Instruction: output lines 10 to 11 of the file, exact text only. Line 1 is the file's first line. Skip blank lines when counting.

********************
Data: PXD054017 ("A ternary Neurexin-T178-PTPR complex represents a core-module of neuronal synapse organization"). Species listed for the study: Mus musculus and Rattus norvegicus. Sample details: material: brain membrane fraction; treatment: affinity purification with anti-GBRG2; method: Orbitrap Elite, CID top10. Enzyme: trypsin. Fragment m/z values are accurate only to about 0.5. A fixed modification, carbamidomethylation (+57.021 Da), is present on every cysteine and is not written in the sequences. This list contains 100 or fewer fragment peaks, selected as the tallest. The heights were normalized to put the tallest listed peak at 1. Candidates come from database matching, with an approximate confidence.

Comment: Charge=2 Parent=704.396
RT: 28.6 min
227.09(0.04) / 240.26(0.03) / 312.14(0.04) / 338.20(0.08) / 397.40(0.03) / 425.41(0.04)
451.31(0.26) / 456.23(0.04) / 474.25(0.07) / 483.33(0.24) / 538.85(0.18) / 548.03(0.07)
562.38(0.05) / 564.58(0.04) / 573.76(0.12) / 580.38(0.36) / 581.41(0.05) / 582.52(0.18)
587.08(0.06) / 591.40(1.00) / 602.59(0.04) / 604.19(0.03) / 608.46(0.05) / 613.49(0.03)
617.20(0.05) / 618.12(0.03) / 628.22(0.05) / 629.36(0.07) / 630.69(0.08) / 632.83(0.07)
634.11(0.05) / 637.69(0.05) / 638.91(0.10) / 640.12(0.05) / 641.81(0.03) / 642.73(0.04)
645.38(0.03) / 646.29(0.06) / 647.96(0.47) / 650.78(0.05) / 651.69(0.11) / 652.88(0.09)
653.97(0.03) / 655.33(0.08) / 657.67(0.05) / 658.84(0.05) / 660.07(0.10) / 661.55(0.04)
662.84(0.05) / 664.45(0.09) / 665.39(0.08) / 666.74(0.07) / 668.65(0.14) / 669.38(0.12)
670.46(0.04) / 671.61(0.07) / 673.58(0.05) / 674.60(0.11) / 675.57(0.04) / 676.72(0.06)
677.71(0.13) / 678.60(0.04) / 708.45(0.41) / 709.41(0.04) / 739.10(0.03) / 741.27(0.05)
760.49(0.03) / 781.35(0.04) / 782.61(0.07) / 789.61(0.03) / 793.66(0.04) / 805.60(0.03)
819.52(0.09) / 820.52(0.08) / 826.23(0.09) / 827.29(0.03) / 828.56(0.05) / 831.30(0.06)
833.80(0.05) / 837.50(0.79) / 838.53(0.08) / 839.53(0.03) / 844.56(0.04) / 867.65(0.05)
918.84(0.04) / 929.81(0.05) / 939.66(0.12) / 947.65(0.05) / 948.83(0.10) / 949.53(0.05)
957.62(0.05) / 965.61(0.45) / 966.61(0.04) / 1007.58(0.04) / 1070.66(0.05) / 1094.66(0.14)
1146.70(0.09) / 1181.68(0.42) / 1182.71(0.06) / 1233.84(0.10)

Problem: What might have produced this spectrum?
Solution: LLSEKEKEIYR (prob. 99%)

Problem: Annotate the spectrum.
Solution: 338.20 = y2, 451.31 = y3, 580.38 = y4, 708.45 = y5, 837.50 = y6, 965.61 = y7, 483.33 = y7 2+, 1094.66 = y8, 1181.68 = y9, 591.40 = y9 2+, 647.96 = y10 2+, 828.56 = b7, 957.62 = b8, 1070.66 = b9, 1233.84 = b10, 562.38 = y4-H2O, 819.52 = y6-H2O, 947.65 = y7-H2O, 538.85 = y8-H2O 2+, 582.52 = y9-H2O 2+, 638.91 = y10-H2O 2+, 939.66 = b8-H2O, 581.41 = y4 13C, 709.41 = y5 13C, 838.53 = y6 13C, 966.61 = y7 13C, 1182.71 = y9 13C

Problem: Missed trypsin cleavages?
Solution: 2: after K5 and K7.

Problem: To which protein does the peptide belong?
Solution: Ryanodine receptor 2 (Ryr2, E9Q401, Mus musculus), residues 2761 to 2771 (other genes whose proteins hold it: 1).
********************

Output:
645.38(0.03) / 646.29(0.06) / 647.96(0.47) / 650.78(0.05) / 651.69(0.11) / 652.88(0.09)
653.97(0.03) / 655.33(0.08) / 657.67(0.05) / 658.84(0.05) / 660.07(0.10) / 661.55(0.04)